It is my guess that in Kuching there may be many houses built in the 1950s which did not require an OP as a condition for sale or purchase. Please tell me that I’m wrong.

An elected council could have made its own bylaws to do away with an unnecessary bureaucratic impediment of this kind. The minister in charge of local government in Sarawak would be in a strong position to argue in the cabinet for a quick solution to the problem faced by one of the councils under his purview. As it is, he has to toe the line of the superior authority or else he may get into some hot soup.


It is submitted that this system (non-elective) is not working very well as claimed, as we have seen in several important cases. Isn’t reform of the system necessary so as not to deprive owners of houses built in 1950s, for example, those built in Kuching and in other cities, the right to sell their property without having to deal directly with the cabinet? Dealing with the local authority nearest to you would be good enough.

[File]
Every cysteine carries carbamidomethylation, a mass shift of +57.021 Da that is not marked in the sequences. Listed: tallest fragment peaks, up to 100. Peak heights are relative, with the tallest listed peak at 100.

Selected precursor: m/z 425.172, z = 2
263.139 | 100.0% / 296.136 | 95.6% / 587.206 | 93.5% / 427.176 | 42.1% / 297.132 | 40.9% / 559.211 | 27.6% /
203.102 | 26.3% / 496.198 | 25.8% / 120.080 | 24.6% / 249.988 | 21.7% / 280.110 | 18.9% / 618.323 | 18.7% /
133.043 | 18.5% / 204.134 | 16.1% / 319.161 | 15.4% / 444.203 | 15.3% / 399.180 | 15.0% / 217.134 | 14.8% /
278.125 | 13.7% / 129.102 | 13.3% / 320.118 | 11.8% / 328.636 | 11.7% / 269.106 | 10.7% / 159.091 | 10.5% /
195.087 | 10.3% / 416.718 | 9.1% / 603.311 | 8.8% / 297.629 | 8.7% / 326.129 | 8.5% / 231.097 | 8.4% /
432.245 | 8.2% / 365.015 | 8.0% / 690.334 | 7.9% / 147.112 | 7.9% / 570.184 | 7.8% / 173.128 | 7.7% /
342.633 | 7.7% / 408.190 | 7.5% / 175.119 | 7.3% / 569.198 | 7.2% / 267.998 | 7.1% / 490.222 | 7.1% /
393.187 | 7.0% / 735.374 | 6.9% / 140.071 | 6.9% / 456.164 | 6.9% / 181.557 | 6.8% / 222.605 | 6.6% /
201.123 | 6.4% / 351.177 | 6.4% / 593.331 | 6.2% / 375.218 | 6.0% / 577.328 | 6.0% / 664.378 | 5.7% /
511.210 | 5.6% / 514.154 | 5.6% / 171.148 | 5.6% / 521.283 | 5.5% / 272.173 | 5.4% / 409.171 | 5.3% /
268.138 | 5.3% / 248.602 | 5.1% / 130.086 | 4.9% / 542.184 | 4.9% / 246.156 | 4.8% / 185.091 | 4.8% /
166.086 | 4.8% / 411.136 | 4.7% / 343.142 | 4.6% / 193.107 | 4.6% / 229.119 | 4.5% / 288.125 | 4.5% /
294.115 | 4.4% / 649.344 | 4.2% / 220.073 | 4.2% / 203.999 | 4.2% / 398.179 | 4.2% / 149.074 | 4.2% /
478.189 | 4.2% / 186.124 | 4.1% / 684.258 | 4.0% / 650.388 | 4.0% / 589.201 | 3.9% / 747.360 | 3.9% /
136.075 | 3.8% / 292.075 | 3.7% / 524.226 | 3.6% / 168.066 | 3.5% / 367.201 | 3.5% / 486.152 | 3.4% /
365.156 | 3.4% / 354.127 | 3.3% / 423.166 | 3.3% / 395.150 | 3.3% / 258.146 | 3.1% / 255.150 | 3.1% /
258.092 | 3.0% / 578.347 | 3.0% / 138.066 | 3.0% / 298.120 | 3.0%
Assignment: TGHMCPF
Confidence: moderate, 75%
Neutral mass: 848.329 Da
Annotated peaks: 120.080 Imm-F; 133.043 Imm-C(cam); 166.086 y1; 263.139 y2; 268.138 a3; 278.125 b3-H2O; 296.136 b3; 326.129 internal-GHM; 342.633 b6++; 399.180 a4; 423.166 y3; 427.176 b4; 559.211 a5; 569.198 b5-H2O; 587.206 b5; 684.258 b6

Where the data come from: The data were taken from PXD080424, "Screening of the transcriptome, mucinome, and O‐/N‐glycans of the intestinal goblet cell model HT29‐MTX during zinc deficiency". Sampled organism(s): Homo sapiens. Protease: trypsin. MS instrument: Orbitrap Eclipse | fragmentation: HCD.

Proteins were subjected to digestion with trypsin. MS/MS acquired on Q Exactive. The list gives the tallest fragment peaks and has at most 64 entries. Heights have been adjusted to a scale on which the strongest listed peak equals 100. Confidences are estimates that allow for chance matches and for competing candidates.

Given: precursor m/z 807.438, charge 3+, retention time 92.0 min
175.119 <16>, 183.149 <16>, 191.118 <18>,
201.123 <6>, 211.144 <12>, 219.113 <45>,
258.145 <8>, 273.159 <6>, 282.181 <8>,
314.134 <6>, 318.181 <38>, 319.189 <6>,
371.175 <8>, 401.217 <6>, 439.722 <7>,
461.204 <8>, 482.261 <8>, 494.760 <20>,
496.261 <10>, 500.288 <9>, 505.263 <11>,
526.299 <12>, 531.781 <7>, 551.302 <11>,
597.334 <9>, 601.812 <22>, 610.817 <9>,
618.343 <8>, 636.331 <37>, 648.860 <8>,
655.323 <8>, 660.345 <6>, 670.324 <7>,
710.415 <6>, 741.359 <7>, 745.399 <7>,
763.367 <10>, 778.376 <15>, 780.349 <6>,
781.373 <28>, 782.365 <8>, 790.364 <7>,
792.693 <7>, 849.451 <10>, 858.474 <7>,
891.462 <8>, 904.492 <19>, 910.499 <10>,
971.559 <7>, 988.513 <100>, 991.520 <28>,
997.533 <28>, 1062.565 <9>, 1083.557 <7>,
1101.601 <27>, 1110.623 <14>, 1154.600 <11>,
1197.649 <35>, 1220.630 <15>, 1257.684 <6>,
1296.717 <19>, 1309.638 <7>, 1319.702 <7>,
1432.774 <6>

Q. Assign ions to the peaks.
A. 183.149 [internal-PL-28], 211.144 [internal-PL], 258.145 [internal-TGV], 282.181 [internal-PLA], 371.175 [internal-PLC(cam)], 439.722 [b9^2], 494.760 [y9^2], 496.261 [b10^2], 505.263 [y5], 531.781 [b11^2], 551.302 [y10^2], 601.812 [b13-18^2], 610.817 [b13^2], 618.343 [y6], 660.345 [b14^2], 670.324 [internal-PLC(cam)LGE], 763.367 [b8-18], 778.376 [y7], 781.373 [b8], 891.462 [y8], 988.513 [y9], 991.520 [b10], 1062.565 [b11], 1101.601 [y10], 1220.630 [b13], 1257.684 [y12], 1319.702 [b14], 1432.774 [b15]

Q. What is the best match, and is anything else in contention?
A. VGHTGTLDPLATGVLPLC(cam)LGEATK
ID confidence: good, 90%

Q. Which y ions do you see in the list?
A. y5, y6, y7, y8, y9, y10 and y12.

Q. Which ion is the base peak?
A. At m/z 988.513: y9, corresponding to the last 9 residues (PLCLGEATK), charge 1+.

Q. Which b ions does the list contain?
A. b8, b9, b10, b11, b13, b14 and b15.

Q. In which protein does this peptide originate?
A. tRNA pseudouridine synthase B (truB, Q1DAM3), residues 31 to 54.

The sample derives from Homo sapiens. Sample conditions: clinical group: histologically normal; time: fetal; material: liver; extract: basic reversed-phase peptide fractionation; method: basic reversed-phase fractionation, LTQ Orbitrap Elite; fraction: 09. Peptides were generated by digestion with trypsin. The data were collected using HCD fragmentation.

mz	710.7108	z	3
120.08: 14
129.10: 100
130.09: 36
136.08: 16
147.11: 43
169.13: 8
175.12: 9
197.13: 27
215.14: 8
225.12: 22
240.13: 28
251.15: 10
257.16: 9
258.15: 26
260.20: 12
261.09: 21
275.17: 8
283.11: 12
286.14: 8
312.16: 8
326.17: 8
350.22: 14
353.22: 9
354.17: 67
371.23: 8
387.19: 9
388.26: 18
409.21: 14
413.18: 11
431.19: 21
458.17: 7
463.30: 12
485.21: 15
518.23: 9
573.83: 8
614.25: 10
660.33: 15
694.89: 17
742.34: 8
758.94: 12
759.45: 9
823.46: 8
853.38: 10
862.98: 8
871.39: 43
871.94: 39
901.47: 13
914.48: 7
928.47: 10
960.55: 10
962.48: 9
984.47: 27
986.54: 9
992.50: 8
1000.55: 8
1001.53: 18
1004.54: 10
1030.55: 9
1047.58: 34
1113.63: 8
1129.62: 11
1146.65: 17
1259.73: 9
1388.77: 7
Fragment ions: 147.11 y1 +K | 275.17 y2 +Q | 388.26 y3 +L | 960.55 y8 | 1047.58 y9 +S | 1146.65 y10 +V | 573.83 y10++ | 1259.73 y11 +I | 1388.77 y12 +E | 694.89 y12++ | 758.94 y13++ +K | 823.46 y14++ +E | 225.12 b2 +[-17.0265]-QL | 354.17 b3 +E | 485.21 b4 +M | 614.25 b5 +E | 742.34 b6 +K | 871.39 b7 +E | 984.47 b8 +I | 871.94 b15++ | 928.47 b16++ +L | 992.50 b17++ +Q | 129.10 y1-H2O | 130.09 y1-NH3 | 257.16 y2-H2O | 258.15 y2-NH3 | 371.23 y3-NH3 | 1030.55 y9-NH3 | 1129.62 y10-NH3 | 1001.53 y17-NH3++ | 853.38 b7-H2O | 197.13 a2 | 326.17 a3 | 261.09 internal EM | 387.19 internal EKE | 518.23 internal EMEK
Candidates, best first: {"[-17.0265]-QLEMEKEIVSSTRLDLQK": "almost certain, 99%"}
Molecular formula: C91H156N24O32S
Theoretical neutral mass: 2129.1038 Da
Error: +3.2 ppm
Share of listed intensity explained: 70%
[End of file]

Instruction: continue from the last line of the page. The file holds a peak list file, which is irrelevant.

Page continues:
Basically, it is only the bank which requires the OP for the purpose of processing a loan application. Such a requirement might not have been compulsory in the 1950s. I don’t know.

A problem of this nature can easily be solved within the four walls of the council room by means of bylaws. Of course, consultations with the minister of local governments in Sarawak are necessary. The minister based in Kuching needs full details of any proposal to strengthen his hand at bargaining in the cabinet room. A good minister knows where his support lies; it lies at the grassroots level. A proposal carries more weight if it comes from an elected councillor or from a group of such elected councillors, especially those from an influential political party. That party may well be the minister’s own party.